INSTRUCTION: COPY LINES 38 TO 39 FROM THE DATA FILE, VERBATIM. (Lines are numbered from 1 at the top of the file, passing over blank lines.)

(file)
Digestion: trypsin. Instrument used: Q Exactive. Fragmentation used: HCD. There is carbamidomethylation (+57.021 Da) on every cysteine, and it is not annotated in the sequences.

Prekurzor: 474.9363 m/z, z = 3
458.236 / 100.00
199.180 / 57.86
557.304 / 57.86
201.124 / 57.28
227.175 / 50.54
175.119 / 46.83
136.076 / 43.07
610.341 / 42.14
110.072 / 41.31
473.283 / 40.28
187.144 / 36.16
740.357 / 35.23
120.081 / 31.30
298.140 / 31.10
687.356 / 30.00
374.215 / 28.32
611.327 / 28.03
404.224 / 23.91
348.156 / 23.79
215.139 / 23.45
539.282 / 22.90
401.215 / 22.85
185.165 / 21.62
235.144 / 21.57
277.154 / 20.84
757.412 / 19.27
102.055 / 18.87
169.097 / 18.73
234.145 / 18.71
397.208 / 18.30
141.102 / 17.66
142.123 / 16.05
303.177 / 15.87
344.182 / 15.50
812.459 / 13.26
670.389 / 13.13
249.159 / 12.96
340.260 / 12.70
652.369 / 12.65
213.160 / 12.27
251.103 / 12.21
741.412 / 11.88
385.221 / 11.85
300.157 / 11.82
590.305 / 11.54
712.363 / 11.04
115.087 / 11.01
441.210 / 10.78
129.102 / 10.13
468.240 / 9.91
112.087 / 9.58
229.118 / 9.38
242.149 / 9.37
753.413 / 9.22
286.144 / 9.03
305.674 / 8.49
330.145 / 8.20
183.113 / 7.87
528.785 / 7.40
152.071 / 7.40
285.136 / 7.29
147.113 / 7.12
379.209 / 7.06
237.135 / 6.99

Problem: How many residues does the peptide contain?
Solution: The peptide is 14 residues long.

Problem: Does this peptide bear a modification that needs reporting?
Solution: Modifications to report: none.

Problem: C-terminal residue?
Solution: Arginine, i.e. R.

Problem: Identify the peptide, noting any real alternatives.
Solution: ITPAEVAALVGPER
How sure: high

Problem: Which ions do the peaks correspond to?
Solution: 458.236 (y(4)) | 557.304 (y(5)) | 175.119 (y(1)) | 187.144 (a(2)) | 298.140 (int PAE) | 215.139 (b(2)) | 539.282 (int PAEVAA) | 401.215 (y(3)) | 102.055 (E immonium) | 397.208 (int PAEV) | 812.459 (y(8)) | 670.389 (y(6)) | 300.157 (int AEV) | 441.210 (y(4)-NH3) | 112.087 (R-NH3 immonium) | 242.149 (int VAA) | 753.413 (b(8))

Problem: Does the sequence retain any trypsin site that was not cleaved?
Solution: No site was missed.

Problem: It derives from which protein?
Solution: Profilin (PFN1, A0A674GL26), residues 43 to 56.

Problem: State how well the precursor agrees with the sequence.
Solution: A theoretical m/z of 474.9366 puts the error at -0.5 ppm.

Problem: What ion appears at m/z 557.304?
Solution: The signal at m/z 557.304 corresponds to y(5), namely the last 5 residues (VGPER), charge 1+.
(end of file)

670.389 / 13.13
249.159 / 12.96